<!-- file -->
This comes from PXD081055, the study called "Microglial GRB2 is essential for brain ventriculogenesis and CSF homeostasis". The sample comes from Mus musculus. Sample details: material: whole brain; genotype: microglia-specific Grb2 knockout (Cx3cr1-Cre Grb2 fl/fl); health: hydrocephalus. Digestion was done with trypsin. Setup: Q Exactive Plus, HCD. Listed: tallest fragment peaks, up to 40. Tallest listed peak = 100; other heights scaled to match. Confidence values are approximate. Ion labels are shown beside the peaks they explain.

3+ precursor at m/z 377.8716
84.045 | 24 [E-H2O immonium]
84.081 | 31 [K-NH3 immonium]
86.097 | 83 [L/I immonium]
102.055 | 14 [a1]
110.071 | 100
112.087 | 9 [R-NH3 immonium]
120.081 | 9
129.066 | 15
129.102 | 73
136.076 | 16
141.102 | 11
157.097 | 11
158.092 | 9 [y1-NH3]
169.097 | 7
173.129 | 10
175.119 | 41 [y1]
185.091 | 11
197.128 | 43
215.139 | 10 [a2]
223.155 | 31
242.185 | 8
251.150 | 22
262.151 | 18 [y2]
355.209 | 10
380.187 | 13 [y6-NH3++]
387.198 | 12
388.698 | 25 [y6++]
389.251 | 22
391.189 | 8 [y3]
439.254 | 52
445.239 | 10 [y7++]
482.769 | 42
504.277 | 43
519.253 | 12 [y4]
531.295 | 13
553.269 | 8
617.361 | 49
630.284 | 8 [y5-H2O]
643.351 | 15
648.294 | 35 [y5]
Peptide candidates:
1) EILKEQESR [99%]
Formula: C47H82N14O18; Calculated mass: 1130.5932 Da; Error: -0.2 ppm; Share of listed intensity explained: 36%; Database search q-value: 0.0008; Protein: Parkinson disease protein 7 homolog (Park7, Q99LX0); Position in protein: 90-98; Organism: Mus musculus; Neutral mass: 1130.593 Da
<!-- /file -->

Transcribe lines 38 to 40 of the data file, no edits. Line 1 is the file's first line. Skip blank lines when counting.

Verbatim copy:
553.269 | 8
617.361 | 49
630.284 | 8 [y5-H2O]